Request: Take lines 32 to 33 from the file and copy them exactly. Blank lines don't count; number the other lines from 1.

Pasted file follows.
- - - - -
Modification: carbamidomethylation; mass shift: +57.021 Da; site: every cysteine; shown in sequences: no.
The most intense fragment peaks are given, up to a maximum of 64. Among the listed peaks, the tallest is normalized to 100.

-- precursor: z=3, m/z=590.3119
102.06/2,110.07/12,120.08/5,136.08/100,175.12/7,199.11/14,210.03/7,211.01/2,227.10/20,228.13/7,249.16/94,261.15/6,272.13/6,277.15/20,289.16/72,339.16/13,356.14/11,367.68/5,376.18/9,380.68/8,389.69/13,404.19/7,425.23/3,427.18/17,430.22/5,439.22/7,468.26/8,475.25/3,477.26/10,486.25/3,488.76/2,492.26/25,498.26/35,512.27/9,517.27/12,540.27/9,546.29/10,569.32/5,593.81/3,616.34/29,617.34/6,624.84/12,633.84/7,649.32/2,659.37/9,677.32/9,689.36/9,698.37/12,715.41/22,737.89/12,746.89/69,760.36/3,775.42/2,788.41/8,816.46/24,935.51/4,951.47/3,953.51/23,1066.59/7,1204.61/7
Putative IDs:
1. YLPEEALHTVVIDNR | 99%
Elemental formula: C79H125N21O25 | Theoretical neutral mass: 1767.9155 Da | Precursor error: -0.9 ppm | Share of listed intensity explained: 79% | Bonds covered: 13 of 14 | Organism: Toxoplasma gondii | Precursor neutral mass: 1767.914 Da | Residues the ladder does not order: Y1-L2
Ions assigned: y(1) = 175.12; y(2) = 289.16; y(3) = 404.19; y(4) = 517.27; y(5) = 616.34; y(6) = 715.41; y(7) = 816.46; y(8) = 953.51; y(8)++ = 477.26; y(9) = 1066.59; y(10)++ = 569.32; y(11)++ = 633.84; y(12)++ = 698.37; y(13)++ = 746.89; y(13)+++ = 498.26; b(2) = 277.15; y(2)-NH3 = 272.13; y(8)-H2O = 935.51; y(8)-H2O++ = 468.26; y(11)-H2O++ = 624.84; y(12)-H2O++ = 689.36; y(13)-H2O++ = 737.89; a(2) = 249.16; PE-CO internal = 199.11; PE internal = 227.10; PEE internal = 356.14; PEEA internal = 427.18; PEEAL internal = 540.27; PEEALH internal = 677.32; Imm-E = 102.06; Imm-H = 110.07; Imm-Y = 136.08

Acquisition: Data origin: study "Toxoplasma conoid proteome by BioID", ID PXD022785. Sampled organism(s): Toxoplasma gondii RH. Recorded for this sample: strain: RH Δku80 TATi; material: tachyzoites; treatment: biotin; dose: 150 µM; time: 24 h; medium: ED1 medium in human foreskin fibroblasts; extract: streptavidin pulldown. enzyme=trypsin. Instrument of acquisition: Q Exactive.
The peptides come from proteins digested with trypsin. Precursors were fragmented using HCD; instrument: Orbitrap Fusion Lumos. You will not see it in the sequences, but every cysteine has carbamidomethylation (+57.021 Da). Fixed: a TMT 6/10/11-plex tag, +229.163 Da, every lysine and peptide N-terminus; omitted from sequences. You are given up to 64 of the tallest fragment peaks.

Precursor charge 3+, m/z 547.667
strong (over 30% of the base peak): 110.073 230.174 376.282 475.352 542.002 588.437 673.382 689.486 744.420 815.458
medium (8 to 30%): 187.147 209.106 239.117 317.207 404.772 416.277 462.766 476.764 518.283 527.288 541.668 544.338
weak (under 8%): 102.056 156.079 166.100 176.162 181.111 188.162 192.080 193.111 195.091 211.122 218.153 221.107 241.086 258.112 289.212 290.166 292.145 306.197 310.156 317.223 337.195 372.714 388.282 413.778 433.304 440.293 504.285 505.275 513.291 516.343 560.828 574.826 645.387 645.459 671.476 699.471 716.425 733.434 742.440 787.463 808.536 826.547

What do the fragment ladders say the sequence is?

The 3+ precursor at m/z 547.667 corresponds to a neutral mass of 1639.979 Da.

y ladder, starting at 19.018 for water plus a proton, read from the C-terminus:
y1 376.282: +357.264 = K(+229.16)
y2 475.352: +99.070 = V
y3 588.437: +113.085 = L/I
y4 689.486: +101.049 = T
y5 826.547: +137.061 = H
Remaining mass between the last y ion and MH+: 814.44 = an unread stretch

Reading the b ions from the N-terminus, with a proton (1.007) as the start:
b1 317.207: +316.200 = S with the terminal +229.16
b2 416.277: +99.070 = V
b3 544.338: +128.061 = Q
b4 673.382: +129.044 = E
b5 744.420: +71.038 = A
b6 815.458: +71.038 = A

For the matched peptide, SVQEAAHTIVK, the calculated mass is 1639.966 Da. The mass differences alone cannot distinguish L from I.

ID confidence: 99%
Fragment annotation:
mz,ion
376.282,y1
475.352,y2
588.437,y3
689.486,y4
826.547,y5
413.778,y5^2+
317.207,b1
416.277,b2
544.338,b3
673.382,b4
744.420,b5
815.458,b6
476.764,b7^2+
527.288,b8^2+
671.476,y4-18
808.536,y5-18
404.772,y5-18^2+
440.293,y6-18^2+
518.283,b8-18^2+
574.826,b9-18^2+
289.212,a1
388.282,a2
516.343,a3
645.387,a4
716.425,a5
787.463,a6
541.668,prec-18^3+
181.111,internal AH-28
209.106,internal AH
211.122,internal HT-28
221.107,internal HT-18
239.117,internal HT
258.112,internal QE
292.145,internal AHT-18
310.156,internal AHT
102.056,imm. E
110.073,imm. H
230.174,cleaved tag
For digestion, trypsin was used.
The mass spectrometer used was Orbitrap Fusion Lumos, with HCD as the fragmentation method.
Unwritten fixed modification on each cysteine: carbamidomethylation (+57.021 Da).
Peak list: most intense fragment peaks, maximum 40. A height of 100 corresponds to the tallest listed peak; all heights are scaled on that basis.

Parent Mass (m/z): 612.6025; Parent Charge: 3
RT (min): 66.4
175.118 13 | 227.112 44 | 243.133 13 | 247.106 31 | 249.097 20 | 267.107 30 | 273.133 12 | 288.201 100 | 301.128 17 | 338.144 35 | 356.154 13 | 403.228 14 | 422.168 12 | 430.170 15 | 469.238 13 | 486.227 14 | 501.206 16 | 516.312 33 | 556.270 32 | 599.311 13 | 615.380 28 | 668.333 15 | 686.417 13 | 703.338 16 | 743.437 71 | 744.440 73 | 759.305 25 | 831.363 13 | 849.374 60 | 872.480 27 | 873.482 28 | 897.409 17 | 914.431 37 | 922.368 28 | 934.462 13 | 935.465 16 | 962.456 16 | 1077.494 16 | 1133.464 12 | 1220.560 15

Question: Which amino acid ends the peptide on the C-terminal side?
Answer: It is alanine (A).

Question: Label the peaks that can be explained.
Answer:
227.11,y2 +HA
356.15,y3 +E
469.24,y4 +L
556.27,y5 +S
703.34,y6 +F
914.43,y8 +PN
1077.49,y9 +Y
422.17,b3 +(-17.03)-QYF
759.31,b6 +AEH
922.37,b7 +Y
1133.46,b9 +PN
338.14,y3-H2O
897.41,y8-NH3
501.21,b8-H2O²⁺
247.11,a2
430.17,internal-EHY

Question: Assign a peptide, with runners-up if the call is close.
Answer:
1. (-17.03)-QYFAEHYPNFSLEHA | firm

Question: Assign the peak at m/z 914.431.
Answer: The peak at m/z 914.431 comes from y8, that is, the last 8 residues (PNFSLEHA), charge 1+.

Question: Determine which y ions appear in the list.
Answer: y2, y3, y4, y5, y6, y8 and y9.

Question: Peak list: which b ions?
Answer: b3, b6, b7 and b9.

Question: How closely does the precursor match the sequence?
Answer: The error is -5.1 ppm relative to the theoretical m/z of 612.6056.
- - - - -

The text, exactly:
ID confidence: 99%
Fragment annotation: